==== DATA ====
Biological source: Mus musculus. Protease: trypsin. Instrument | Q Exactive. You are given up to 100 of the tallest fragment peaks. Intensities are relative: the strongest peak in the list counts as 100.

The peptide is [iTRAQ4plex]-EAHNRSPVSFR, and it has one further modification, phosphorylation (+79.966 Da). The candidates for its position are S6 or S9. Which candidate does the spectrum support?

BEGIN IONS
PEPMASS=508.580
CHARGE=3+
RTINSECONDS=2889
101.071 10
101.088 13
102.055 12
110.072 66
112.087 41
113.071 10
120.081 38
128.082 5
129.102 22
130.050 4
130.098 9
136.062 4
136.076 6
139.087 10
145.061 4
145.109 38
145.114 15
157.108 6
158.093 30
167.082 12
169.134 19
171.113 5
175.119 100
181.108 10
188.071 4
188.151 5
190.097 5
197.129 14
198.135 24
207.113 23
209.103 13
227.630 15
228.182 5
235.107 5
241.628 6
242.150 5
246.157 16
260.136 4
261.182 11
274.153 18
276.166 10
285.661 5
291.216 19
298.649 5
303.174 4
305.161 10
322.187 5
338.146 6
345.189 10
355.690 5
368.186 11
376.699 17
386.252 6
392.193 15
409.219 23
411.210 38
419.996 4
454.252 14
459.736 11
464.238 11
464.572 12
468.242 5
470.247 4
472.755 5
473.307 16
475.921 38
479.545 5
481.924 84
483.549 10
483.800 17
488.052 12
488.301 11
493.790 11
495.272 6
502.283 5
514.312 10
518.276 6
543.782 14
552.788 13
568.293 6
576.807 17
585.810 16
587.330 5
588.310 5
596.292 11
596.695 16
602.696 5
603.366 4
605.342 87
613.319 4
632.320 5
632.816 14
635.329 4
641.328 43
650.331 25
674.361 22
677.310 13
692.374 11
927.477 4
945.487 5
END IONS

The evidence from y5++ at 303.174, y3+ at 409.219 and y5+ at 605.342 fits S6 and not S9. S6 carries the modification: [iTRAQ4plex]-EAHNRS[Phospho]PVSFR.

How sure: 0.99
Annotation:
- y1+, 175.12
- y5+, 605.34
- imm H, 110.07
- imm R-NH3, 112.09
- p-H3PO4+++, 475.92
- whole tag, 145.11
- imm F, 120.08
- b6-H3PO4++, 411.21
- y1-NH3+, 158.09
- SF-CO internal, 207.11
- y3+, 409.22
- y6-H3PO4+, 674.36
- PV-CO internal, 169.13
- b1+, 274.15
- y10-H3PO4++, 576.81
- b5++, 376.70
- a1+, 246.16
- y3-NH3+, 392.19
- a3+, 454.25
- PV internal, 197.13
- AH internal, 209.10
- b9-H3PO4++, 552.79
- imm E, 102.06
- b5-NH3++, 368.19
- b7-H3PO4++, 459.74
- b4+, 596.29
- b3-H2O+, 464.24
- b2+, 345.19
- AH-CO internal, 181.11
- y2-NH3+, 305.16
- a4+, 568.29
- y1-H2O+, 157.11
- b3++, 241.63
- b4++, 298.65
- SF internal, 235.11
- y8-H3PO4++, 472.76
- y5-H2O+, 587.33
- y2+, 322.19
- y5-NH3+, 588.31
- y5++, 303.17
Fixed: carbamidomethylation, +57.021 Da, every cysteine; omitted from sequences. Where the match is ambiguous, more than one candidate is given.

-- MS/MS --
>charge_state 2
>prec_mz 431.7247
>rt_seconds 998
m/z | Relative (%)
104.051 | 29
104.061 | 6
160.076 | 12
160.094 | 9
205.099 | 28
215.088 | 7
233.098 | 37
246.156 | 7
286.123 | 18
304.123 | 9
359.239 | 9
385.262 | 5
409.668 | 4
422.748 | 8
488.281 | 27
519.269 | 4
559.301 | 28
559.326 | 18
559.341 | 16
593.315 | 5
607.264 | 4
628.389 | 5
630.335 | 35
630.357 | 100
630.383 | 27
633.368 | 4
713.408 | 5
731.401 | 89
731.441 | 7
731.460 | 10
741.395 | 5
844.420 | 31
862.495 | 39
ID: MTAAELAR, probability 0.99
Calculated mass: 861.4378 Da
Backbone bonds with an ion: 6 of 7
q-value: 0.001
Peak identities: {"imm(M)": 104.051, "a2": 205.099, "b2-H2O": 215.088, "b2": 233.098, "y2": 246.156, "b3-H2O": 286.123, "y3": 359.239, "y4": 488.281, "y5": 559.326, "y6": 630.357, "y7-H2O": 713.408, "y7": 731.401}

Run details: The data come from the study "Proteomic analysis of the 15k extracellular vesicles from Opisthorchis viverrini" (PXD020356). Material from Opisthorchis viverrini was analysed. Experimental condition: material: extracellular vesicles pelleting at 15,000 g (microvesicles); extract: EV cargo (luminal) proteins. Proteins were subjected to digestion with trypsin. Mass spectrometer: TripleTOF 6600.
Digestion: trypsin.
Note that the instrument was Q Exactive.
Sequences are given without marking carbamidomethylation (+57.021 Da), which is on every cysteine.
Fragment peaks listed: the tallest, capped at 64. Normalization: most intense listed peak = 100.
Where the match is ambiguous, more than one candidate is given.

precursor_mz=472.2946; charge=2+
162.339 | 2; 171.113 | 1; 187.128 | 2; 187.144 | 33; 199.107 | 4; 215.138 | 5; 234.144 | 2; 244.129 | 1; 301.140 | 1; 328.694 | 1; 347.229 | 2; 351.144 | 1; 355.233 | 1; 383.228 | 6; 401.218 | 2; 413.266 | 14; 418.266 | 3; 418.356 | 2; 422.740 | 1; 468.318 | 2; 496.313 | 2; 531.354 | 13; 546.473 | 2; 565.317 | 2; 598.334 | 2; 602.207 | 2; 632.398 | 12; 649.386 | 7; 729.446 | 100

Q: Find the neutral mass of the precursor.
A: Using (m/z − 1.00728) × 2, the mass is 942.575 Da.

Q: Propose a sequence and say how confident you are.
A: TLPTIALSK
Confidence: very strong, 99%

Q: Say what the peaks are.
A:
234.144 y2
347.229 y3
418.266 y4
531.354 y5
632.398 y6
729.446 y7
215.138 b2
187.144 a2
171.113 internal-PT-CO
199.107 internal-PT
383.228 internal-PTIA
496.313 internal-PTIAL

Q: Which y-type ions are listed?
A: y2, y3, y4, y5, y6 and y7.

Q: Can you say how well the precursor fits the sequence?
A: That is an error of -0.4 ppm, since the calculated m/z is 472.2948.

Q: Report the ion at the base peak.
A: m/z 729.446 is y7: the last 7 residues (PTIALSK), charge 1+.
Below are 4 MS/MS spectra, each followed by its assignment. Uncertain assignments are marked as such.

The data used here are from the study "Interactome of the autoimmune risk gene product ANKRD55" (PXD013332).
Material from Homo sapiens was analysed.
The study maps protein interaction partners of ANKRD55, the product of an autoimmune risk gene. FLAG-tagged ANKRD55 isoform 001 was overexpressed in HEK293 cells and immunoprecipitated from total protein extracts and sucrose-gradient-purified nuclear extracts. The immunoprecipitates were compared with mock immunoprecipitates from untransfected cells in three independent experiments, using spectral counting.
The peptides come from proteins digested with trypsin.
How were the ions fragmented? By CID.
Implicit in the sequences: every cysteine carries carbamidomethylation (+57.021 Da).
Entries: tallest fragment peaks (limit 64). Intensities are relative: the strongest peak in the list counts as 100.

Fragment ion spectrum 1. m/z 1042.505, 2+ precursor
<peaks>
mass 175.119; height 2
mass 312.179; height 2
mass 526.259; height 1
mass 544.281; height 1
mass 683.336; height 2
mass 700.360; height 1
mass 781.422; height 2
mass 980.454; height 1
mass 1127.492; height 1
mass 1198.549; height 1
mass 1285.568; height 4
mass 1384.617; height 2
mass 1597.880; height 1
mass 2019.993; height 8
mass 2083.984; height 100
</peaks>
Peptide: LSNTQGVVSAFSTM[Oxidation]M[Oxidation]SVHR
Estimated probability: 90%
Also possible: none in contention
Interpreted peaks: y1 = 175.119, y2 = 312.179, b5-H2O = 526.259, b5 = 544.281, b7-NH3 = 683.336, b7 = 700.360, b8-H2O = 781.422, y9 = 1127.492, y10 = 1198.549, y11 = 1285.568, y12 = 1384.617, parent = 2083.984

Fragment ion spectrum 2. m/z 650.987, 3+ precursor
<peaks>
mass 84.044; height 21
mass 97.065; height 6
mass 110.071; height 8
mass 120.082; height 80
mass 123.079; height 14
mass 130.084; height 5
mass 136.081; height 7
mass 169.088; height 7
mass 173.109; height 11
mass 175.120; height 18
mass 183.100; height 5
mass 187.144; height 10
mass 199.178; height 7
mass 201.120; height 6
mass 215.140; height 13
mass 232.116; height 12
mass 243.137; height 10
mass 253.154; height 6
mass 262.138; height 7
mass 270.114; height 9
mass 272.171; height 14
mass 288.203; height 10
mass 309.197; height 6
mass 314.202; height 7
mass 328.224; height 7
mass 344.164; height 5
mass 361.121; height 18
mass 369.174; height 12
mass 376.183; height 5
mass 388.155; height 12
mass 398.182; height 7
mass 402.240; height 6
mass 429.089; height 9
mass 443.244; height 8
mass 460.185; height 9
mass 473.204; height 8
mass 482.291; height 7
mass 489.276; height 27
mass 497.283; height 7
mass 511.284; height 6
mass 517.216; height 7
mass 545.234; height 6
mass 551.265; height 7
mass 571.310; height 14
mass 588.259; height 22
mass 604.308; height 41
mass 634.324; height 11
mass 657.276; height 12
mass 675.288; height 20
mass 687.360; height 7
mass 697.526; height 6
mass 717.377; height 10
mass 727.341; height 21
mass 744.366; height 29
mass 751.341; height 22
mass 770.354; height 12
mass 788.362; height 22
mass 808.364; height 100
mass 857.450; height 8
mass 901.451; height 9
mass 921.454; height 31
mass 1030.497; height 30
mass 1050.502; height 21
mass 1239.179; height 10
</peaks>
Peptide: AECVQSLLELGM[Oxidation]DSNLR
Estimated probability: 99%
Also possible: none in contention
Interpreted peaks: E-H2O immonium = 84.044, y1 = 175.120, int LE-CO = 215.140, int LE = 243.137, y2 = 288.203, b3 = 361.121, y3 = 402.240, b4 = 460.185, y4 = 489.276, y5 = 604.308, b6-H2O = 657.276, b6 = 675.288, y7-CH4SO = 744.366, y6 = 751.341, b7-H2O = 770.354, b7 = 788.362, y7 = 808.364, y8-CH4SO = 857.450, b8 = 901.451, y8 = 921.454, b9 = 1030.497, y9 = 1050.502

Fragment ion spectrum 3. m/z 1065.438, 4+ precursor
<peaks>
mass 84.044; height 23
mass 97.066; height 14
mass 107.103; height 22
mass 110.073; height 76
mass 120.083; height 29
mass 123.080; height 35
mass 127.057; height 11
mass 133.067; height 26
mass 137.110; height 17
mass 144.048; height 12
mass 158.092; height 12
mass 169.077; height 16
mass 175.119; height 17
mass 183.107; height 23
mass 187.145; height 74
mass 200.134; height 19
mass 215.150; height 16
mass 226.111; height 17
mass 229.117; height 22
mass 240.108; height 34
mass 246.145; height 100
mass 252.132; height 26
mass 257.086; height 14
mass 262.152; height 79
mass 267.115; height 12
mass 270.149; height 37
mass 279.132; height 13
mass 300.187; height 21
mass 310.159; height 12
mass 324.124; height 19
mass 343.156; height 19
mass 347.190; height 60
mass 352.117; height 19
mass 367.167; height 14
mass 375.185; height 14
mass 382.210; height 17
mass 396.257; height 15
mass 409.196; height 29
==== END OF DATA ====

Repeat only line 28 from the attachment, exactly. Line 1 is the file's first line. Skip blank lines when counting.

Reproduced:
171.113 5